Interloop Poised For Growth As Pandemic Accelerates Firms’ Digital ShiftAshley Fletcher Frampton / Charleston Digital Corridor
Jordan Berry is co-founder and chief technology officer of Interloop, a Charleston-based startup that helps midsize companies utilize their data for decision making. Berry founded Interloop with his father, Tony Berry, in 2016. The company is located in theFlagship @ the Charleston Tech Center.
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It's a classic tale of a startup pivot.
Artificial intelligence captured the interest of Jordan Berry and his father, Tony Berry. Both were business consultants, and on the side, they envisioned a way to help businesses improve their sales processes using predictive models.
The father-son duo built a prototype that paired AI with customer relationship management software. That was the start of their company, Interloop.
"The idea resonated with people, and we actually sold it to a customer," said Jordan Berry. "But as soon as we got it to the customer, they were like, 'This is great. Can you set it up?' We were like, 'Absolutely. The only thing we need is your data.' And they said, 'Whoa. OK, we don't know where our data is. It's disorganized.'
"We kept trying to sell this, and we heard that pain over and over again: 'I want the AI, I want the predictive models, but my data is a mess. Can you just help me with that first?"
They listened, and they pivoted.
"We said, 'Hey, while this shiny new ball of AI and machine learning is cool, the real pain is just, 'How do we get access to our data?' So almost three years ago, we shifted the company toward that," Berry said. "We've seen much better traction in that world than we have in the AI predictive-modeling world."
Interloop combines a data platform and consulting services to help midsize companies become data driven.
"In today's world, if you're not using data to make decisions, you're really behind the curve," Berry said. "But it's hard, candidly, to get that data. So we like to call ourselves data plumbers. We come in and we essentially do all the hard, messy work to make sure you can get access to your data and use it for reporting and decision making."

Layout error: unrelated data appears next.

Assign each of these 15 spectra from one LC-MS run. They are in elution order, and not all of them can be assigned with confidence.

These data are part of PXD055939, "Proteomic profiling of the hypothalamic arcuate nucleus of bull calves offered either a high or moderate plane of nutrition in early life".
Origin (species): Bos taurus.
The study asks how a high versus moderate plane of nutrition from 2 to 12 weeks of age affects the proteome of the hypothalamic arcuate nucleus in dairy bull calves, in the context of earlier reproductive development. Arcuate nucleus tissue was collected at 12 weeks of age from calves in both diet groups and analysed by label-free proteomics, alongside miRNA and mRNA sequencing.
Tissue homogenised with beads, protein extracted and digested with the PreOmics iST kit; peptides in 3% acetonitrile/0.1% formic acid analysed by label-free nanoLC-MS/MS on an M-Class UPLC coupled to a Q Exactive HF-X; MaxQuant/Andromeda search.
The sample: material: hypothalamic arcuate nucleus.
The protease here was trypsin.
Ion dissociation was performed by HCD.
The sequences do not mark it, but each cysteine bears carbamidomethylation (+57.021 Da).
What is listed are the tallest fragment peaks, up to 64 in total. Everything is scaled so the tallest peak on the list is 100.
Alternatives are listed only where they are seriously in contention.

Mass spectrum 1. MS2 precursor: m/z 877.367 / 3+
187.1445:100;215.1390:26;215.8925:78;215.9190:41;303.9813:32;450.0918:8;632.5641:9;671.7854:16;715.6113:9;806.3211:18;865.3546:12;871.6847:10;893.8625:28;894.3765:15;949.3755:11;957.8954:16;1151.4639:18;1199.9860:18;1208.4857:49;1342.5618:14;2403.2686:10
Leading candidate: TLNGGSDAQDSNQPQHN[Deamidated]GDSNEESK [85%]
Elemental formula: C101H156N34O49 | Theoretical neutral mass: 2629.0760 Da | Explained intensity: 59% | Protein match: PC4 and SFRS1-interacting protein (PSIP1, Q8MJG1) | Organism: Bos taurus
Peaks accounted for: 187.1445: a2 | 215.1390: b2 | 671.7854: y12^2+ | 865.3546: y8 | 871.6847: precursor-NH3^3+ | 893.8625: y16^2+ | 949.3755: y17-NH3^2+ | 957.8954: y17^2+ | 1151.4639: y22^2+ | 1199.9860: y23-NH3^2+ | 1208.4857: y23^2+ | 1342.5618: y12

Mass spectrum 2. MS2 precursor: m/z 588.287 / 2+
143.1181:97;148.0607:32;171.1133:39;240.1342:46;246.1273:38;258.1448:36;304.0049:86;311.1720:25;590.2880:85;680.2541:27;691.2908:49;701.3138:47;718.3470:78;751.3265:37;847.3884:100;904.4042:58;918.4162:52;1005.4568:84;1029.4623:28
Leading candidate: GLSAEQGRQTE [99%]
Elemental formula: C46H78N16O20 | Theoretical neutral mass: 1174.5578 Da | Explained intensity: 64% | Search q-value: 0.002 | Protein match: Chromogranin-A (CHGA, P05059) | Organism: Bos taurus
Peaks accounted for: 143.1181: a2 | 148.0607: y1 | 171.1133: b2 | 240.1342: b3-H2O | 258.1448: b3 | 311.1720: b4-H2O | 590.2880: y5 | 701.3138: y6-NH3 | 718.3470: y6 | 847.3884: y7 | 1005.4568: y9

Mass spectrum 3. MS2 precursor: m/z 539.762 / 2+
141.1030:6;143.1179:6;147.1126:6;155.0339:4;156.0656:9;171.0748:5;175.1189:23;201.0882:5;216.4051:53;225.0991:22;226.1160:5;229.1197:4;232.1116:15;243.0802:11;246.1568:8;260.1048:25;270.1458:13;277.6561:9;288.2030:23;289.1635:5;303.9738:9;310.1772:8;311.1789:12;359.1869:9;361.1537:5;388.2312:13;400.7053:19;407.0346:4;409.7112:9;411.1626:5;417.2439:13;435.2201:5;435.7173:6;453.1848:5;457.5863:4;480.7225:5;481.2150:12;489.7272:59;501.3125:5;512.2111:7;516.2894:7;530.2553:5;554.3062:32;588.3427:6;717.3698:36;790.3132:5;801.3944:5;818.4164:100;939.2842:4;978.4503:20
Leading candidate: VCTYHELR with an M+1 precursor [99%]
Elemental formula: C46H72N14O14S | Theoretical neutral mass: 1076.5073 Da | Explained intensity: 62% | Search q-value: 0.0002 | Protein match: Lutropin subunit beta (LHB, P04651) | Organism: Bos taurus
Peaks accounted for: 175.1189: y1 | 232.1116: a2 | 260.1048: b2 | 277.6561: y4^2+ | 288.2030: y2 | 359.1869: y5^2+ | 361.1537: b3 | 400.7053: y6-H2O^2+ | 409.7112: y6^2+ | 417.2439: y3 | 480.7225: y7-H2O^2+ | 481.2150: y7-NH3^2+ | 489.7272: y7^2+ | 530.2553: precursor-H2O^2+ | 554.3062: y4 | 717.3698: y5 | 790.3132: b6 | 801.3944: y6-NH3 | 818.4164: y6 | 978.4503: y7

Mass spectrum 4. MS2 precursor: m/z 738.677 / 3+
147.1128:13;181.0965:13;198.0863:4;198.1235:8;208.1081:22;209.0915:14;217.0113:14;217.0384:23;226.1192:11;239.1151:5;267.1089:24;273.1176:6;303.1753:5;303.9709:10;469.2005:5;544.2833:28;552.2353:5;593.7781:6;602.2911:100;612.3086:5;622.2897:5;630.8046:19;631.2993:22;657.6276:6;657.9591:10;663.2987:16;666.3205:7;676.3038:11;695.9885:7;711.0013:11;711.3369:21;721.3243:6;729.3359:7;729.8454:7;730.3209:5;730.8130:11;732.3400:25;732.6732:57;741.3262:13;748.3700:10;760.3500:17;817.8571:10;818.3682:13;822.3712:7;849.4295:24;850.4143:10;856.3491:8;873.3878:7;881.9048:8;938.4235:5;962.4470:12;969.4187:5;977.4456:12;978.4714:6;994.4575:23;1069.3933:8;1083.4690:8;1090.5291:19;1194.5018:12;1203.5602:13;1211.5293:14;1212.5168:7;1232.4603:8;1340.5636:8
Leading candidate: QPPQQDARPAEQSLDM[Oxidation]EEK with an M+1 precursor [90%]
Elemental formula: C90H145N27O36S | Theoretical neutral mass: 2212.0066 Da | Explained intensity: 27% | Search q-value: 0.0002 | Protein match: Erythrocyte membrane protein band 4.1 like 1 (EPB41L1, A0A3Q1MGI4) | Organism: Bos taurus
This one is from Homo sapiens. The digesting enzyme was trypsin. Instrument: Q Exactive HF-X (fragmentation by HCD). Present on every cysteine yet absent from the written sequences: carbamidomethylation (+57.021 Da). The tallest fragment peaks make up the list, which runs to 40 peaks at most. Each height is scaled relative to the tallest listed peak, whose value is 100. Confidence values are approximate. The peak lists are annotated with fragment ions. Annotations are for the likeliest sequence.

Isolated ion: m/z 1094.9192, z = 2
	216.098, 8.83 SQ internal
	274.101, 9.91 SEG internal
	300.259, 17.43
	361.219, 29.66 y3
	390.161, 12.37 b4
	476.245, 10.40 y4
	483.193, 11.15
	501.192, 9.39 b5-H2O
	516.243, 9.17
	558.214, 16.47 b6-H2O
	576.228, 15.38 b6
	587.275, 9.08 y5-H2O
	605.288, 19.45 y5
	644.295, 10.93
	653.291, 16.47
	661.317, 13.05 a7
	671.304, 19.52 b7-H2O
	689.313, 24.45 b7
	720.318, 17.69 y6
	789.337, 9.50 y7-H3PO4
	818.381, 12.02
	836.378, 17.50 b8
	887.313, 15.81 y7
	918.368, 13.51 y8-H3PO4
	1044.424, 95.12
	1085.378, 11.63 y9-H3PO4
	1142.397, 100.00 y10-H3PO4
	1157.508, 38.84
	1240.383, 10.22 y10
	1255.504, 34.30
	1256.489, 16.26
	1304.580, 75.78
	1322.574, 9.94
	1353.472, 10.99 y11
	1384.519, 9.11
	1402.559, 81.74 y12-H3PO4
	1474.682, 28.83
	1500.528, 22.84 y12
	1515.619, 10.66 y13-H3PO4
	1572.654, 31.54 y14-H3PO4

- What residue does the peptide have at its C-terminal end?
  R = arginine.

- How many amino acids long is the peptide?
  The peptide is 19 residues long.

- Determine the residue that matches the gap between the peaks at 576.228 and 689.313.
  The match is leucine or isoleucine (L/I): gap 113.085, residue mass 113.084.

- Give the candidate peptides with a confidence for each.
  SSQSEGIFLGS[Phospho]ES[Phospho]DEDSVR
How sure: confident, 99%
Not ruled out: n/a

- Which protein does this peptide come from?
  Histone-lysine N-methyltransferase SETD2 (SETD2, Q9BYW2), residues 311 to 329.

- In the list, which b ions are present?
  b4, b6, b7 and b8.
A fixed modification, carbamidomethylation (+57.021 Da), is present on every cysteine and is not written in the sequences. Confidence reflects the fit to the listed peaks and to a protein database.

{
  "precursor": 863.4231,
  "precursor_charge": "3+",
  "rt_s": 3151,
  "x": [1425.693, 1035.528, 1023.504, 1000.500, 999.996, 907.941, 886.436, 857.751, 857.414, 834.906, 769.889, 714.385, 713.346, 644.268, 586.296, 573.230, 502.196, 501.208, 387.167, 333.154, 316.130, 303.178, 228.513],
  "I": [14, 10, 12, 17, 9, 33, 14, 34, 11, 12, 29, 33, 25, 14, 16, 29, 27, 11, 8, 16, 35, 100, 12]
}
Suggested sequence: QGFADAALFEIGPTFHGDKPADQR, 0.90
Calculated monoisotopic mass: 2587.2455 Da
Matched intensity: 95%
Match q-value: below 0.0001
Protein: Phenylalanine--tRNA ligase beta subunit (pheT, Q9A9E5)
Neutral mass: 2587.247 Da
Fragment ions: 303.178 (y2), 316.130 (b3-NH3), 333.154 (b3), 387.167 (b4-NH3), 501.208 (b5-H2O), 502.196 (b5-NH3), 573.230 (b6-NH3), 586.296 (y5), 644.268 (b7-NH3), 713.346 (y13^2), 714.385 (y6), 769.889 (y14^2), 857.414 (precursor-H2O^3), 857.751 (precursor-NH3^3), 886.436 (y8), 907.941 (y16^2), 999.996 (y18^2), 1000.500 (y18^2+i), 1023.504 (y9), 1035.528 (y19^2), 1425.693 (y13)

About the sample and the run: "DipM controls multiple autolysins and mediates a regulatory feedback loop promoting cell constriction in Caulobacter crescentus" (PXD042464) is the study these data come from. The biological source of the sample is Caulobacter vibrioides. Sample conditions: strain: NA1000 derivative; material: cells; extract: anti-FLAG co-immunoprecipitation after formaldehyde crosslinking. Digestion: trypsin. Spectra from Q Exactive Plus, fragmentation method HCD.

What does it look like when a company cannot access its data?
A lot of times, we'll come into a company and they'll just have monster spreadsheets, where it's 50 tabs and they're blowing out Excel. It's literally crashing on them because that's the only way they know how to analyze their data. If you're doing that, you're probably not doing it correctly.
We find that a lot of companies, especially post-Covid, bought all these systems. They have a system for marketing, a system for accounting, a system for sales, but none of the systems talk to each other. They can't get that holistic view of their customer.
They get to this point where they've got good operational analytics, but if I am an executive or on the board and I want to know what are our key accounts or who are my best customers, it's really hard to answer those questions. So that's where Interloop comes in. We can help them plug the pipes together so they can get access to the whole picture.
You are from Fort Mill, S.C. Why did you locate Interloop in Charleston?
I was in Chicago when we started. My father was living in Fort Mill at the time, traveling to New York, where he was working. We just started doing pros/cons lists. We said, "Do we go to New York? We could, but it's a little too maybe unwieldy. Chicago is great, but we don't have a ton of roots there." We checked out Nashville, Tenn.
We actually came down to the DigSouth Conference in Charleston, kind of on a whim. It really opened our eyes. I say this kind of jokingly, but I was walking down the street in Charleston and I saw people with tattoos, cool architecture, a cool place with energy and culture, and I was like, "We need to start a company here. We need to embrace everything Charleston is about. Something that's just a little bit different." We'd both been in the straightlaced consulting world for so long.
We wanted to find a place that's both super livability and where we could build the company. We were seeing the rise of the tech scene here with the Charleston Digital Corridor and the Harbor Entrepreneur Center and some of the other support systems. So we felt like, hey, this is the place.